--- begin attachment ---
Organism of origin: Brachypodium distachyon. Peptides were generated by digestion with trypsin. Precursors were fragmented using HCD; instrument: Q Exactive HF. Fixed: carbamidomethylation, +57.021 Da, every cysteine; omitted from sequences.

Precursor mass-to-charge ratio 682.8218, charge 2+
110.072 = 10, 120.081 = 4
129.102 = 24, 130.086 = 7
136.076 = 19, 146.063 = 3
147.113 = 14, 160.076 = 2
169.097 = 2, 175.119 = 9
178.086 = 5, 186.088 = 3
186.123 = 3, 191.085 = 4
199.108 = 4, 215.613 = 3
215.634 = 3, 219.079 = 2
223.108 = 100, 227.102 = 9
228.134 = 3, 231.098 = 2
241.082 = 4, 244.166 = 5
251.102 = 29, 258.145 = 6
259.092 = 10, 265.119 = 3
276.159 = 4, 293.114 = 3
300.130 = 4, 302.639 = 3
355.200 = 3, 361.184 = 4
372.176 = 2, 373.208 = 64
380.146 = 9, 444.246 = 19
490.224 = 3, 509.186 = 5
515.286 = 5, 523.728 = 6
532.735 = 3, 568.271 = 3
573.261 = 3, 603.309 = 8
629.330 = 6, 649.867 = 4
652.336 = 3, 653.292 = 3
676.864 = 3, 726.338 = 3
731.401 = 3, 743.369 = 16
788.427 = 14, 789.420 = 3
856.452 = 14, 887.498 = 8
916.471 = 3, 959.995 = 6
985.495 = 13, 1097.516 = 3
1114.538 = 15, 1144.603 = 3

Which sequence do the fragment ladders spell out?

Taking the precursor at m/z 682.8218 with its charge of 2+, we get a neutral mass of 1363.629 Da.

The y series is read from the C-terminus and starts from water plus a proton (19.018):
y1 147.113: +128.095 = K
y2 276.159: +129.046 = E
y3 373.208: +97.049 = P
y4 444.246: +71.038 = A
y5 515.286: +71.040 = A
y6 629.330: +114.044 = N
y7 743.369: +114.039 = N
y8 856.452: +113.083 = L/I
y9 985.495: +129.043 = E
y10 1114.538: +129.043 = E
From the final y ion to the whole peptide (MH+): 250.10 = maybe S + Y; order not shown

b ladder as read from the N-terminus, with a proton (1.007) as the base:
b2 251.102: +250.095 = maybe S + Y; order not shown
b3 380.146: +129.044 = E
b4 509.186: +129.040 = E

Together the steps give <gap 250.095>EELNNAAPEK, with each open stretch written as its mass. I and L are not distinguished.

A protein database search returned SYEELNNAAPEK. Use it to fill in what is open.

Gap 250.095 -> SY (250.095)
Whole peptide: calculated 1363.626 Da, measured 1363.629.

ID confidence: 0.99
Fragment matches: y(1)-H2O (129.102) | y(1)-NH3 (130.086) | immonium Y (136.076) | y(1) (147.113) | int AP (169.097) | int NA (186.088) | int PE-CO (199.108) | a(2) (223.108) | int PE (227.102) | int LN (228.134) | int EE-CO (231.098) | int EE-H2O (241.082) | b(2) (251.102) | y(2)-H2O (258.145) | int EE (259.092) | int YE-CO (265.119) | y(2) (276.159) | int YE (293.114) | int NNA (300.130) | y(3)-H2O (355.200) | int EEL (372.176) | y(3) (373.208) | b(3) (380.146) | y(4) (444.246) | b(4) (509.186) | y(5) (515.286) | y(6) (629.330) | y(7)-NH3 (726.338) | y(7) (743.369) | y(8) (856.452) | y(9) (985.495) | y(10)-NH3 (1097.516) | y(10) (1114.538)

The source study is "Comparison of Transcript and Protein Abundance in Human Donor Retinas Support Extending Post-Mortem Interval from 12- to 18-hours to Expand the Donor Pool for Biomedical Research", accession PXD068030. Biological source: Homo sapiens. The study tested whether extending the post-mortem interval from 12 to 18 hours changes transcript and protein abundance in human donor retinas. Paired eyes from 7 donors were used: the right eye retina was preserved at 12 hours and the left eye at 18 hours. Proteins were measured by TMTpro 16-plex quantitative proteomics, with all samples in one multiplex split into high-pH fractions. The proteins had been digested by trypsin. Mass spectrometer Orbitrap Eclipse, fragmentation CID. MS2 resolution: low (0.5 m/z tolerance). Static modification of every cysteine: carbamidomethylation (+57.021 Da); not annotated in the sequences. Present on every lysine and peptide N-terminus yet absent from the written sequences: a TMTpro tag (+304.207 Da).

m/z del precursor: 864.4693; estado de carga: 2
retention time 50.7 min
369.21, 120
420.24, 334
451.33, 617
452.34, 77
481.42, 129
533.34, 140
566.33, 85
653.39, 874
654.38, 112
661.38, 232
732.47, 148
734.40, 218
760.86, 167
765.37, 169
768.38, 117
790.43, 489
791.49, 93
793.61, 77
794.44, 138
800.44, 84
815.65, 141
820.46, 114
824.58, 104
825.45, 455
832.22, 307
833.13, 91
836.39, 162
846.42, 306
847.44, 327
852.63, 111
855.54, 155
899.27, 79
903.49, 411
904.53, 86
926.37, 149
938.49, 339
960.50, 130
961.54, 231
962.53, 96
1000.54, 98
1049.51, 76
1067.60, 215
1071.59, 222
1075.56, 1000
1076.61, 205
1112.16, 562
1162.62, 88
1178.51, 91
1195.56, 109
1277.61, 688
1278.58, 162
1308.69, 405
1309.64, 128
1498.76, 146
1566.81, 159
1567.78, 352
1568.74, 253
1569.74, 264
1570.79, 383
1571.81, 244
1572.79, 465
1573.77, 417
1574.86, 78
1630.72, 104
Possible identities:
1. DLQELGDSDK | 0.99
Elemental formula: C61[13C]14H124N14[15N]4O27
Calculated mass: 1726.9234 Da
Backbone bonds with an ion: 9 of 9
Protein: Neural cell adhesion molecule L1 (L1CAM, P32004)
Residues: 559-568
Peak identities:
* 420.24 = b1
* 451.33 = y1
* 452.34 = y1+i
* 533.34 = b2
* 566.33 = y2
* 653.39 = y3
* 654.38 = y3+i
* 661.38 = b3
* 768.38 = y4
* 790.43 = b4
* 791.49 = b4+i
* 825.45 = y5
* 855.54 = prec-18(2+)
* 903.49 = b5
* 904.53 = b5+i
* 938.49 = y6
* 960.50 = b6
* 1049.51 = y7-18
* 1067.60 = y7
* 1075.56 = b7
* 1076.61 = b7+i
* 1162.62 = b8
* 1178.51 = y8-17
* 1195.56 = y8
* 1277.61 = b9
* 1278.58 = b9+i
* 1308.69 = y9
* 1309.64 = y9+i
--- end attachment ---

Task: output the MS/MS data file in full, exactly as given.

Organism of origin: Brachypodium distachyon. Peptides were generated by digestion with trypsin. Precursors were fragmented using HCD; instrument: Q Exactive HF. Fixed: carbamidomethylation, +57.021 Da, every cysteine; omitted from sequences.

Precursor mass-to-charge ratio 682.8218, charge 2+
110.072 = 10, 120.081 = 4
129.102 = 24, 130.086 = 7
136.076 = 19, 146.063 = 3
147.113 = 14, 160.076 = 2
169.097 = 2, 175.119 = 9
178.086 = 5, 186.088 = 3
186.123 = 3, 191.085 = 4
199.108 = 4, 215.613 = 3
215.634 = 3, 219.079 = 2
223.108 = 100, 227.102 = 9
228.134 = 3, 231.098 = 2
241.082 = 4, 244.166 = 5
251.102 = 29, 258.145 = 6
259.092 = 10, 265.119 = 3
276.159 = 4, 293.114 = 3
300.130 = 4, 302.639 = 3
355.200 = 3, 361.184 = 4
372.176 = 2, 373.208 = 64
380.146 = 9, 444.246 = 19
490.224 = 3, 509.186 = 5
515.286 = 5, 523.728 = 6
532.735 = 3, 568.271 = 3
573.261 = 3, 603.309 = 8
629.330 = 6, 649.867 = 4
652.336 = 3, 653.292 = 3
676.864 = 3, 726.338 = 3
731.401 = 3, 743.369 = 16
788.427 = 14, 789.420 = 3
856.452 = 14, 887.498 = 8
916.471 = 3, 959.995 = 6
985.495 = 13, 1097.516 = 3
1114.538 = 15, 1144.603 = 3

Which sequence do the fragment ladders spell out?

Taking the precursor at m/z 682.8218 with its charge of 2+, we get a neutral mass of 1363.629 Da.

The y series is read from the C-terminus and starts from water plus a proton (19.018):
y1 147.113: +128.095 = K
y2 276.159: +129.046 = E
y3 373.208: +97.049 = P
y4 444.246: +71.038 = A
y5 515.286: +71.040 = A
y6 629.330: +114.044 = N
y7 743.369: +114.039 = N
y8 856.452: +113.083 = L/I
y9 985.495: +129.043 = E
y10 1114.538: +129.043 = E
From the final y ion to the whole peptide (MH+): 250.10 = maybe S + Y; order not shown

b ladder as read from the N-terminus, with a proton (1.007) as the base:
b2 251.102: +250.095 = maybe S + Y; order not shown
b3 380.146: +129.044 = E
b4 509.186: +129.040 = E

Together the steps give <gap 250.095>EELNNAAPEK, with each open stretch written as its mass. I and L are not distinguished.

A protein database search returned SYEELNNAAPEK. Use it to fill in what is open.

Gap 250.095 -> SY (250.095)
Whole peptide: calculated 1363.626 Da, measured 1363.629.

ID confidence: 0.99
Fragment matches: y(1)-H2O (129.102) | y(1)-NH3 (130.086) | immonium Y (136.076) | y(1) (147.113) | int AP (169.097) | int NA (186.088) | int PE-CO (199.108) | a(2) (223.108) | int PE (227.102) | int LN (228.134) | int EE-CO (231.098) | int EE-H2O (241.082) | b(2) (251.102) | y(2)-H2O (258.145) | int EE (259.092) | int YE-CO (265.119) | y(2) (276.159) | int YE (293.114) | int NNA (300.130) | y(3)-H2O (355.200) | int EEL (372.176) | y(3) (373.208) | b(3) (380.146) | y(4) (444.246) | b(4) (509.186) | y(5) (515.286) | y(6) (629.330) | y(7)-NH3 (726.338) | y(7) (743.369) | y(8) (856.452) | y(9) (985.495) | y(10)-NH3 (1097.516) | y(10) (1114.538)

The source study is "Comparison of Transcript and Protein Abundance in Human Donor Retinas Support Extending Post-Mortem Interval from 12- to 18-hours to Expand the Donor Pool for Biomedical Research", accession PXD068030. Biological source: Homo sapiens. The study tested whether extending the post-mortem interval from 12 to 18 hours changes transcript and protein abundance in human donor retinas. Paired eyes from 7 donors were used: the right eye retina was preserved at 12 hours and the left eye at 18 hours. Proteins were measured by TMTpro 16-plex quantitative proteomics, with all samples in one multiplex split into high-pH fractions. The proteins had been digested by trypsin. Mass spectrometer Orbitrap Eclipse, fragmentation CID. MS2 resolution: low (0.5 m/z tolerance). Static modification of every cysteine: carbamidomethylation (+57.021 Da); not annotated in the sequences. Present on every lysine and peptide N-terminus yet absent from the written sequences: a TMTpro tag (+304.207 Da).

m/z del precursor: 864.4693; estado de carga: 2
retention time 50.7 min
369.21, 120
420.24, 334
451.33, 617
452.34, 77
481.42, 129
533.34, 140
566.33, 85
653.39, 874
654.38, 112
661.38, 232
732.47, 148
734.40, 218
760.86, 167
765.37, 169
768.38, 117
790.43, 489
791.49, 93
793.61, 77
794.44, 138
800.44, 84
815.65, 141
820.46, 114
824.58, 104
825.45, 455
832.22, 307
833.13, 91
836.39, 162
846.42, 306
847.44, 327
852.63, 111
855.54, 155
899.27, 79
903.49, 411
904.53, 86
926.37, 149
938.49, 339
960.50, 130
961.54, 231
962.53, 96
1000.54, 98
1049.51, 76
1067.60, 215
1071.59, 222
1075.56, 1000
1076.61, 205
1112.16, 562
1162.62, 88
1178.51, 91
1195.56, 109
1277.61, 688
1278.58, 162
1308.69, 405
1309.64, 128
1498.76, 146
1566.81, 159
1567.78, 352
1568.74, 253
1569.74, 264
1570.79, 383
1571.81, 244
1572.79, 465
1573.77, 417
1574.86, 78
1630.72, 104
Possible identities:
1. DLQELGDSDK | 0.99
Elemental formula: C61[13C]14H124N14[15N]4O27
Calculated mass: 1726.9234 Da
Backbone bonds with an ion: 9 of 9
Protein: Neural cell adhesion molecule L1 (L1CAM, P32004)
Residues: 559-568
Peak identities:
* 420.24 = b1
* 451.33 = y1
* 452.34 = y1+i
* 533.34 = b2
* 566.33 = y2
* 653.39 = y3
* 654.38 = y3+i
* 661.38 = b3
* 768.38 = y4
* 790.43 = b4
* 791.49 = b4+i
* 825.45 = y5
* 855.54 = prec-18(2+)
* 903.49 = b5
* 904.53 = b5+i
* 938.49 = y6
* 960.50 = b6
* 1049.51 = y7-18
* 1067.60 = y7
* 1075.56 = b7
* 1076.61 = b7+i
* 1162.62 = b8
* 1178.51 = y8-17
* 1195.56 = y8
* 1277.61 = b9
* 1278.58 = b9+i
* 1308.69 = y9
* 1309.64 = y9+i